Top Senate Dem to GOP: No tax cuts for rich
WASHINGTON (AP) — Republicans will have to drop their insistence on retaining tax cuts for the rich and plans to reshape Medicare before there can be a bipartisan deal on controlling federal deficits and averting a wide-scale tax increase in January, the Senate's top Democrat said.
In a letter to GOP senators released Tuesday, Senate Majority Leader Harry Reid blamed congressional Republicans' "strict adherence to tea party ideology" for the two sides' failure to reach such a deal. Reid, D-Nev., also said the GOP's "blind adherence to tea party extremism is making it impossible" to reach compromise before the November presidential and congressional elections.
Reid's letter, dated Monday, was a response to one that 41 Republicans senators sent him last week. In it, they said Congress and President Barack Obama should act this year to avert an automatic increase in income and other taxes that will occur in January when tax cuts enacted a decade ago expire.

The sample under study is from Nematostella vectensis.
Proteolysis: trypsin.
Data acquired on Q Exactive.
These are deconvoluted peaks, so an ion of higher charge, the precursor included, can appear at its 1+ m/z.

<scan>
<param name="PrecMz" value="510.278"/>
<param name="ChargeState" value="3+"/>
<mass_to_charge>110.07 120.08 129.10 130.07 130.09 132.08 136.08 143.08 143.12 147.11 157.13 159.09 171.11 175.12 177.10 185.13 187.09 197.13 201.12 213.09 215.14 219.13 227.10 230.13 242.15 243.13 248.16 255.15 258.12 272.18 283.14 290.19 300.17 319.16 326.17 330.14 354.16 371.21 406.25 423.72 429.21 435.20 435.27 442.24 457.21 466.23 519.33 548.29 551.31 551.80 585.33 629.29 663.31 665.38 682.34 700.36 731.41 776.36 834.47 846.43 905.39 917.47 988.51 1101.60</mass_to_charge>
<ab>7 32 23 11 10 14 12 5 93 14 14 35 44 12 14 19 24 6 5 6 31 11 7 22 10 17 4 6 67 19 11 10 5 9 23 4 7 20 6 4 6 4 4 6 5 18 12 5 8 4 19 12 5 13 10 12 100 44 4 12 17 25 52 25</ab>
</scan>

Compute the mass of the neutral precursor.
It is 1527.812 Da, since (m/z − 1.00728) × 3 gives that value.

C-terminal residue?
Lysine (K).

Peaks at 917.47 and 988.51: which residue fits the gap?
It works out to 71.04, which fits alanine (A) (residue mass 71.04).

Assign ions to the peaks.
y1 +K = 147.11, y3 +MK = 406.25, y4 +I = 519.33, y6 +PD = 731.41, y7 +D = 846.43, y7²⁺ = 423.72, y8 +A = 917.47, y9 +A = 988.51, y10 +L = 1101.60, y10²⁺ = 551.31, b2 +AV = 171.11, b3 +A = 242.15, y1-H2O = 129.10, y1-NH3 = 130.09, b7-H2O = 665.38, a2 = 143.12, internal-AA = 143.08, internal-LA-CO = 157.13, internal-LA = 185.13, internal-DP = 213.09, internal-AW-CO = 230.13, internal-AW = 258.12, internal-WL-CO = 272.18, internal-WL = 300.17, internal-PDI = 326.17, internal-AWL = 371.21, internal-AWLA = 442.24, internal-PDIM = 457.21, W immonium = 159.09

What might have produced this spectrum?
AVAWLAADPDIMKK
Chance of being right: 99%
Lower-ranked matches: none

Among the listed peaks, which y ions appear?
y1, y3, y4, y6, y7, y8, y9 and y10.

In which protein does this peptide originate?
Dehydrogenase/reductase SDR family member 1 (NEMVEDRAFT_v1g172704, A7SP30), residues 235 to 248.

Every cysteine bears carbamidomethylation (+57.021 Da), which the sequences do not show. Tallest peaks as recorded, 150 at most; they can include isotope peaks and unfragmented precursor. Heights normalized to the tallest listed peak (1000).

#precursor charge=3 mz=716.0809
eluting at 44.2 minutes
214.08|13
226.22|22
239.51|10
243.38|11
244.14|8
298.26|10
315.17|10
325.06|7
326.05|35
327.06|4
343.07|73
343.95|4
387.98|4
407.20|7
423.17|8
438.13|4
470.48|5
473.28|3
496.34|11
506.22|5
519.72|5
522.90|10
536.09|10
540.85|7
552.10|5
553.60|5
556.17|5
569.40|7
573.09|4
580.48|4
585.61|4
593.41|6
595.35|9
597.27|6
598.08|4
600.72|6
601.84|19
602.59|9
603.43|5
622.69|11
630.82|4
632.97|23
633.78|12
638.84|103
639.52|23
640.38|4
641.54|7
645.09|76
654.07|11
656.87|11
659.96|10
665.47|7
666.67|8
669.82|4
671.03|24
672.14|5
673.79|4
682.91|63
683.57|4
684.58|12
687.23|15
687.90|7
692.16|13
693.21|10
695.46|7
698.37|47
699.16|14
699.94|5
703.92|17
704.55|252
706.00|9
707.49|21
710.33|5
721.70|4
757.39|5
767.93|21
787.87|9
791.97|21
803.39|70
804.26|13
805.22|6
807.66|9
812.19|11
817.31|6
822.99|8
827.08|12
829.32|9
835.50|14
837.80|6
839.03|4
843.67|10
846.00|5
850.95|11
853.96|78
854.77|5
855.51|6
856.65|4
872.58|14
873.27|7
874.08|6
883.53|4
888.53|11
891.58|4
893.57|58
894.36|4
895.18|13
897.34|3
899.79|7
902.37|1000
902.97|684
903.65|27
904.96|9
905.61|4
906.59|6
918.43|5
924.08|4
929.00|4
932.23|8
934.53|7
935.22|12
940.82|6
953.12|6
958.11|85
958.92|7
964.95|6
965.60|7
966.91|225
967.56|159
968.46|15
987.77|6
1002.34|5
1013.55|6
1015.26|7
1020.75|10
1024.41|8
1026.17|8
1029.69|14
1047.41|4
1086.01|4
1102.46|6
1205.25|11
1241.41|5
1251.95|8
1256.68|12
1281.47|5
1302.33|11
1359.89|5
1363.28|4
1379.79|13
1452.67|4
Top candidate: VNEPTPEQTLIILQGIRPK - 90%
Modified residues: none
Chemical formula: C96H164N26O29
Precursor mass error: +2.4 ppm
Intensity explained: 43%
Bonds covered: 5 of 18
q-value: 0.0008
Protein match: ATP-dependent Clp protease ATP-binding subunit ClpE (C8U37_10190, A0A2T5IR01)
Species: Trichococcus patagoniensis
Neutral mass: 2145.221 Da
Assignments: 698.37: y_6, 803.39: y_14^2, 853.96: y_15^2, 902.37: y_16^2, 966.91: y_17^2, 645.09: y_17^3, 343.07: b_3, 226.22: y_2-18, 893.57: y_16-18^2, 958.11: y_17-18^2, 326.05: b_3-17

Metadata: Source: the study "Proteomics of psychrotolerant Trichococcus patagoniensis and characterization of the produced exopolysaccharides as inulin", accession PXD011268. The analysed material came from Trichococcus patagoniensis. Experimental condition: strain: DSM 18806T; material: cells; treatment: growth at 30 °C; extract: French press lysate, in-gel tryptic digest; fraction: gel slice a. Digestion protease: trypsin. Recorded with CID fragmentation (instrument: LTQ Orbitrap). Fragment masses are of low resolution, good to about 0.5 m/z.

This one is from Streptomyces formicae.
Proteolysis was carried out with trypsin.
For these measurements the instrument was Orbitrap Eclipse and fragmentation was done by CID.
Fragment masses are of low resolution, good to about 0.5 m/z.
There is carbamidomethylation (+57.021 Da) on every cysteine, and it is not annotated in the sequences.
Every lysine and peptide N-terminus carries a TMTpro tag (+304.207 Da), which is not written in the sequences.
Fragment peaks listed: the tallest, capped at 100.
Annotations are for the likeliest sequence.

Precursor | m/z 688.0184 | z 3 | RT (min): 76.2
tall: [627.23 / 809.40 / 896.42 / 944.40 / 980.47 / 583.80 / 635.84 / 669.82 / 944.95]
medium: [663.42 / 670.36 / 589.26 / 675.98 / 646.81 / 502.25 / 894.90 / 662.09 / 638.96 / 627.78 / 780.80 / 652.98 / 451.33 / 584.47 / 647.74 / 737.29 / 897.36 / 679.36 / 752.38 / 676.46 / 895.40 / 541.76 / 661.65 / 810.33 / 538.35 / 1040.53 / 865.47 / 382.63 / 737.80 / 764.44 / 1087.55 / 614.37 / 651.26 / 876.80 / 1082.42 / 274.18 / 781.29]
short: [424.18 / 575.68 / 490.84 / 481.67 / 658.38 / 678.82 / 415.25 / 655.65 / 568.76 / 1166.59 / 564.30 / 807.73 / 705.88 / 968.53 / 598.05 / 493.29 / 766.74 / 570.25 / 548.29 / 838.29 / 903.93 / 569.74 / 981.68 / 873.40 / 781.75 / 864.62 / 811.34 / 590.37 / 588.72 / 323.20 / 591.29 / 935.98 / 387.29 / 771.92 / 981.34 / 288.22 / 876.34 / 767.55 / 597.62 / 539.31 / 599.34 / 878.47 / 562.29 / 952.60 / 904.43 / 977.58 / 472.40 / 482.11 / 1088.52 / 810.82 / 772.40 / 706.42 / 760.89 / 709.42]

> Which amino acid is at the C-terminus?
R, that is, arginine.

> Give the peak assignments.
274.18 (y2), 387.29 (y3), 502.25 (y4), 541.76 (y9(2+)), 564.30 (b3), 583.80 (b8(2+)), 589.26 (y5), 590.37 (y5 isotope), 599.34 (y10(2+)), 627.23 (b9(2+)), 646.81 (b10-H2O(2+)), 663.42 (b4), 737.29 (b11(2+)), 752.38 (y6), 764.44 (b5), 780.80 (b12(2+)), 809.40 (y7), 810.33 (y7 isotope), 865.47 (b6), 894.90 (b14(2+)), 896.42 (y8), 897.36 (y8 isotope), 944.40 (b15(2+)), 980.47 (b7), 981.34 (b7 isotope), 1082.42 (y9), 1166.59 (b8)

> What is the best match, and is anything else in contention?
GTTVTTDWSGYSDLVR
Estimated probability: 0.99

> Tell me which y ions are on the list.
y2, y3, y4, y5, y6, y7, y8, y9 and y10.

The letters represented the latest salvos between the parties as they appeal to voters and simultaneously maneuver for advantage in an upcoming year-end budget clash. In January, lawmakers will face the expiration of the tax cuts, the beginning of $1.2 trillion in automatic cuts in defense and domestic programs, and a need to renew the government's authority to borrow money.
Obama and Democrats have said they want to prevent income tax rates from rising for everyone but the wealthiest taxpayers, saying the rich must contribute their fair share to efforts to tame the enormous federal debt. Republicans want to keep taxes from rising on everyone, arguing that tax increases on the rich would curtail their ability to create jobs.
Last week, most Republicans voted in favor of beginning a Senate debate on a 2013 fiscal plan by House Budget Committee Chairman Paul Ryan, R-Wis. Ryan's budget would reconfigure Medicare into a voucher-like program in which most future beneficiaries would have to buy health insurance on the open market, rather than have the government pay many hospital and doctor bills as it does today.
"Once Republicans are willing to abandon their commitment to more tax breaks for multi-millionaires and special interests and their plans to end Medicare, I am confident that we can reach an agreement," Reid wrote.